Super Dave Holden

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Division Two: Harper Brass ‘B’ 1 Meadow Ben ‘A’ 8

If Meadow Ben’s Dave Holden does not turn you over in a legitimate manner, there is the distinct possibility that he might strangle you with his gargantuan hands and forge the scorecard.

His wedding ring alone resembles a section of copper pipe and his tumbling hair – which has the habit of falling into a centre parting – has that look of severe graft about it.

He is a big fella. And whilst the table tennis hall does not exactly shake upon him taking his position in front of the five feet wide Cornilleau table, Richter-like rumbles are heard once he begins to throw himself around.

Decked out in black Joola top and shorts with Puma socks and Stiga trainers, Holden is either a sponsor’s dream or the man sat in reception each day eyeing up a potential deal. The stats are there to warrant maybe a minuscule business association (2012/13 50% Div1, 2013/14 67% Div1, 2014/15 70% Div2), but what is particularly noticeable is Holden’s low attendance on the Bolton circuit.

Not over-extending himself – generally making seven match-night appearances each season – he does what many do by juggling larger Bury commitments across the border. The Carlton Club, former Nomads’ and now Meadow Ben player exudes a rare confidence no matter which region he is performing in. Of redoubtable stock, Holden stalks his opponents as if auditioning for David Attenborough’s The Hunt.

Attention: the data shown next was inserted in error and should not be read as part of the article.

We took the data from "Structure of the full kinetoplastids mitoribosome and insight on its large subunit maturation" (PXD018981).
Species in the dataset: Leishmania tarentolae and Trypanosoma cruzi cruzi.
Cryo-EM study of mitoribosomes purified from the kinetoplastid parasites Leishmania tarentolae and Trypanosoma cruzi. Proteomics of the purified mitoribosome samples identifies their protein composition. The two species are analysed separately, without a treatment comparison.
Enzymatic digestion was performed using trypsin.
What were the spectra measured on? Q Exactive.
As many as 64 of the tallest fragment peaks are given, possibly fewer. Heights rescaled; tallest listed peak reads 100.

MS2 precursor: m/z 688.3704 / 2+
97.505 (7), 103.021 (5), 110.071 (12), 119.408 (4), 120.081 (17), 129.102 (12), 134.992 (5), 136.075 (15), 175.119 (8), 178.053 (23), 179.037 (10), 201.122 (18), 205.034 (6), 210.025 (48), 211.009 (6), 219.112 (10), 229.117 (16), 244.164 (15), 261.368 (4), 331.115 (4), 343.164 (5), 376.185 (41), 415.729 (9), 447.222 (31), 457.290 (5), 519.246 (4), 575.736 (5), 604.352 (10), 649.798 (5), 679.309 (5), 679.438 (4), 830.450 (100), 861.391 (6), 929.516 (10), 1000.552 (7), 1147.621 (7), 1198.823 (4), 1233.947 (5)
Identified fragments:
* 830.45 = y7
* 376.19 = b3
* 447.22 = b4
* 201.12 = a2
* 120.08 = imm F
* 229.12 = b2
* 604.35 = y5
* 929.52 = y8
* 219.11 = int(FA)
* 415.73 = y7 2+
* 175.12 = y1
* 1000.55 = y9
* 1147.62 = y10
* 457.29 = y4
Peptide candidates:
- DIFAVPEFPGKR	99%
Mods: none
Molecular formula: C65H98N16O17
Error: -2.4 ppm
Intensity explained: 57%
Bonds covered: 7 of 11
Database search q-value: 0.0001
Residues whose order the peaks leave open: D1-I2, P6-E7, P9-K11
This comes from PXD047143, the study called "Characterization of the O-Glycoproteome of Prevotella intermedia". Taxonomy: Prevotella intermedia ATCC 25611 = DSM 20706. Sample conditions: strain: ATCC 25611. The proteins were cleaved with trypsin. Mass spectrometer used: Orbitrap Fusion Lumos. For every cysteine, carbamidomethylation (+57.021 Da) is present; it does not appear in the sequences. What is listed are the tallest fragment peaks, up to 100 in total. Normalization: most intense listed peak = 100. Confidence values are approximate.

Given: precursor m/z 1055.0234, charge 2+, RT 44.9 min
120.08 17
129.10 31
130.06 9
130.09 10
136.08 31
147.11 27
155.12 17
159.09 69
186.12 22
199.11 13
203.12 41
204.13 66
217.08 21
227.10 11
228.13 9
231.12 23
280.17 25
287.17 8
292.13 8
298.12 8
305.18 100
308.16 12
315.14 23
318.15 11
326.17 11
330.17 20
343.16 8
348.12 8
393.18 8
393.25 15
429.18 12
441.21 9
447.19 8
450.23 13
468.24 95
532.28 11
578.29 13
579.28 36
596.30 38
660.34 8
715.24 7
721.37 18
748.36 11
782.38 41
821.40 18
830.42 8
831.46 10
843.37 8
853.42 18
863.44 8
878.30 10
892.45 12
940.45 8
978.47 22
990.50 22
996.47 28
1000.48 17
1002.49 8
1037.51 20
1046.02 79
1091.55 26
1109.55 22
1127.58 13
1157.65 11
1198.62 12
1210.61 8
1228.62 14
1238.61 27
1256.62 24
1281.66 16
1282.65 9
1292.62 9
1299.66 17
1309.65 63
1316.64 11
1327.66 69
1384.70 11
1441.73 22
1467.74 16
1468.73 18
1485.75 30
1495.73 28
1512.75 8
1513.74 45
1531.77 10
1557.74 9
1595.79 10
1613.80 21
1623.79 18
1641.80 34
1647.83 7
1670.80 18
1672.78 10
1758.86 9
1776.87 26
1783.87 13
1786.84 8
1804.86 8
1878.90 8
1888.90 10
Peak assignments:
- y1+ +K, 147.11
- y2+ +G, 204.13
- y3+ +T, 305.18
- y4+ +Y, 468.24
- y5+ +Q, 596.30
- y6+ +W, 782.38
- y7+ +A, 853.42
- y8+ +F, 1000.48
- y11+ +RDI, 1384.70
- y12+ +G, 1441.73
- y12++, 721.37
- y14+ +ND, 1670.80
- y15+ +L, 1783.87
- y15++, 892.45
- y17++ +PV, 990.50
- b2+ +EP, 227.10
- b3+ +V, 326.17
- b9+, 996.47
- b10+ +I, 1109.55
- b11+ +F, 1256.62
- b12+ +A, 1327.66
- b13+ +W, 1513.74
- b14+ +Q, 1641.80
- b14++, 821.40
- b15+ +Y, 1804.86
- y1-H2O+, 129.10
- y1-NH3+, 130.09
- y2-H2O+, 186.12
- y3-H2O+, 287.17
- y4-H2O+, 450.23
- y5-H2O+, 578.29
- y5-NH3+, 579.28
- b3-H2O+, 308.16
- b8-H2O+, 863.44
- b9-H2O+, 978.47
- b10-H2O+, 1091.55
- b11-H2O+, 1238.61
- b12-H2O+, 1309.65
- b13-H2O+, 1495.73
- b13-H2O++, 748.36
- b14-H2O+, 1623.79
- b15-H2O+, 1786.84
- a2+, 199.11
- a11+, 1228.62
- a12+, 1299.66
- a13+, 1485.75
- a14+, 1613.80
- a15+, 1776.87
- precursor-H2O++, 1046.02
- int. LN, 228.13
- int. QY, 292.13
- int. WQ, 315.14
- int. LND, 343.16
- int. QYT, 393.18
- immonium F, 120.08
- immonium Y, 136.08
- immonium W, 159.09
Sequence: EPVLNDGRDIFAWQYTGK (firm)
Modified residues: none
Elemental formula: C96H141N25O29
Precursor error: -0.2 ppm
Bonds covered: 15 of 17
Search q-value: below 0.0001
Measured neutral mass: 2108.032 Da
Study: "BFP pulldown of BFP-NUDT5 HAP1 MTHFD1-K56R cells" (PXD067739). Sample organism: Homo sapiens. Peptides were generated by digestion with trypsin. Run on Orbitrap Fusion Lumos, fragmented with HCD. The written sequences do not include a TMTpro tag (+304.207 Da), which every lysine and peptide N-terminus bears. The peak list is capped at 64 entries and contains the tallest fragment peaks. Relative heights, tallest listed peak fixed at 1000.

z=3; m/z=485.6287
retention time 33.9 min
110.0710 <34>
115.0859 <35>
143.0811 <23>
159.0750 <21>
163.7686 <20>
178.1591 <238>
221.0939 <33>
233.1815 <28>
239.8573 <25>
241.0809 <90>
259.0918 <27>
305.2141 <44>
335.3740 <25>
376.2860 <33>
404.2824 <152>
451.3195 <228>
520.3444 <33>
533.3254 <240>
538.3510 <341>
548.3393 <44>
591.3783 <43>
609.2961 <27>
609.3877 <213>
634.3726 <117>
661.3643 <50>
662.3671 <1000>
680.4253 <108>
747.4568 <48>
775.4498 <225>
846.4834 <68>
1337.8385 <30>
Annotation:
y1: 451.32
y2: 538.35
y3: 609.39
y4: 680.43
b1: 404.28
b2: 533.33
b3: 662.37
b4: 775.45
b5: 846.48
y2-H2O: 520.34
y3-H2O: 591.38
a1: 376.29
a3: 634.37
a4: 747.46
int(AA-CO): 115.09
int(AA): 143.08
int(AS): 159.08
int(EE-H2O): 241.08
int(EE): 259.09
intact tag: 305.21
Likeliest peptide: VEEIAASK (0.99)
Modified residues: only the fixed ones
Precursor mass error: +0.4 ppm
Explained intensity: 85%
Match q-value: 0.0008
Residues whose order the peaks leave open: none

This was a strange evening in that Harper’s no.1, Dave Jones was away in Geneva and no.3, Dave Brookes not picking up and so an experimental three was hastily assembled: Roger Bertrand vacuumed out of retirement; Jim Bolton making his expectant debut; Jeff Weston attempting to correct a torrid season.

The reality, however, in league terms was 10th versus 2nd; Division Two newbies against adroit ‘members of the bar’. Meadow’s tall, Kangol-wearing Peter Cooper was mauled a little – losing to Bertrand 15-13, 9-11, 11-9, 7-11, 8-11 and scraping through against Bolton and Weston (each in four games) – but otherwise the night went with the form book; James Bollard, in particular – tattoos beaming from his forearms – making a statement via his three short wins.

Jim Bolton, Harper’s secret weapon from Wigan, battled with the perspicacity of a foreign spy but the shot variation of Holden and muscle of Bollard proved too much. Even for Bolton’s lucky ‘Sunday roast’ socks.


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